Popcorn (1991)

The Premise

Popcorn bills itself as horror comedy. The first few minutes lean heavily on the horror side as it opens up with a fever-dream that would make Dario Argento blush. It’s a lurid, uncomfortable, introduction that features a man with a sacrificial dagger looking to plunge it into a young girl named Sarah.  It’s um…kind of fucked up. Luckily, it’s all just a nightmare in the main character’s mind. We’re introduced to Maggie and apparently this whacked out shit happens to her on the regular.  In fact she finds it fascinating and decides it’s going to make a great film!

Before the viewer can gather their wits about them the film promptly whisks them away to the fledgling Film Department of University of California Oceanview. Naturally, the department is struggling to survive. An influx of cash is direly needed. This leads to one the program’s students, Toby, concocting a plan that revolves around recreating a 1950s style horror movie marathon. Um, just go with it OK.  


What follows is the film department, which apparently only consisted of roughly seven students and one lonesome professor, bringing this horror-a-thon to life. What could possibly go wrong?  If you guessed that Maggie’s fucked up dreams were merely a twisted premonition that was waiting to come gnashing and clawing into her world like some unholy rebirth then give yourself five bonus points!

The horror movies are projecting, the crowd is a buzz with energy, the snack bar is open, and the killings are about to begin.  It’s time for some Popcorn!

The Appeal

Popcorn is reminiscent of the 80s vampire flick, Fright Night. That movie was part Hammer Film homage and part 80s special effects spectacle. Popcorn mimics this formula like a younger sibling just dying to be as cool as it’s older brother. This time we’re getting homages to the 1950s and 60s cinema craze. Specifically, the gimmick and prop laden affairs of William Castle. Mr. Castle was infamous for rigging theaters with all sorts of sensory gadgets and monsters that helped immerse viewers in the horror experience. He was essentially creating cinematic fun-houses. Yes, it sounds incredible and I’d give anything for this to make a comeback.


The all night horror marathon in Popcorn is similarly staged with the film students getting into costumes, rigging the seats with buzzers, and having monstrous props appear during the films. Part of Popcorn’s appeal is watching the college kids set this all up with pomp and glee. If you as the viewer aren’t jealous of this horror movie marathon then you’re dead to me. Still, much like Fright Night, Popcorn’s final act descends into practical effects madness as light is shed on it’s mysterious villain. It’s a formula that works surprisingly well, and one I’d like to see copied more often in the horror genre.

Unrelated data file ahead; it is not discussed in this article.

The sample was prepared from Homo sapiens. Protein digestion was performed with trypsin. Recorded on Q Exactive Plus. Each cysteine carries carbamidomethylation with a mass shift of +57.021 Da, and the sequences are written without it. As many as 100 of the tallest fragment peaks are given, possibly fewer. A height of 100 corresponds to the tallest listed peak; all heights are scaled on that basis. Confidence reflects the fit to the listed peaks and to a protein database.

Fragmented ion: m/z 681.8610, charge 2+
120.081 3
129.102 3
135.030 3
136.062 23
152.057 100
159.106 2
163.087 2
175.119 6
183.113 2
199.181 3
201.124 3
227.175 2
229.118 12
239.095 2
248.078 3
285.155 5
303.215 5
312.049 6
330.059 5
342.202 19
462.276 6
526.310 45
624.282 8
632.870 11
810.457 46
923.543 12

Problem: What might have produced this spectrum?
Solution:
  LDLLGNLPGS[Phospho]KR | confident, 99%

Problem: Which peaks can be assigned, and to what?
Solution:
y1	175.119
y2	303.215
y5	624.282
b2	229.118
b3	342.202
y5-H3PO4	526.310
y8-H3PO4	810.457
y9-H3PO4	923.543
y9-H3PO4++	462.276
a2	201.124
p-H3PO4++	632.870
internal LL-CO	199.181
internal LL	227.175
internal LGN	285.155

Final Thoughts

Popcorn was a rare sought after horror gem of the 90s. Until recently it remained unavailable on DVD or Blu Ray, but Synapse Films has brought it back into the limelight. I’ve spent most of my internet years, as a horror fan, seeing people clamor for Popcorn’s release. I’m still in disbelief that I actually own a copy. I think some horror junkies are bound to be disappointed with the film’s insane cult status. Set your expectations accordingly as Popcorn features a low body count, zero nudity, and very little in the way of gore. Also, please don’t mistake it as a generic slasher film. However, if you know what to expect, then what you will find is one of the better horror films of the 90s that is filled with spunky energy, great performances, and horror movie homages.


Our heroine, Maggie, is played by 80/90s mega-cutie, Jill Scholen, and she is simply marvelous. In fact, the whole cast is game for whatever gets thrown at them…especially the mysterious villain. Without spoiling it, the antagonist’s completely over the top, go for broke, performance is what cemented my adoration for Popcorn.

I think a big part of what makes this movie work is it’s unique premise that pays respect to the classics while successfully making its own mark. In a way, Popcorn reminds me of a horrific version of another 1990s film: Matinee. Both films are love letters to a bygone era of movie theaters. If you’re a film historian who is hip to the films of William Castle, or you are old enough to remember a time when going to the movies was an actual event, Popcorn will tug at all your nostalgia soaked heart strings. It’s a unique and energetic film that is, thankfully, once more available to horror fans.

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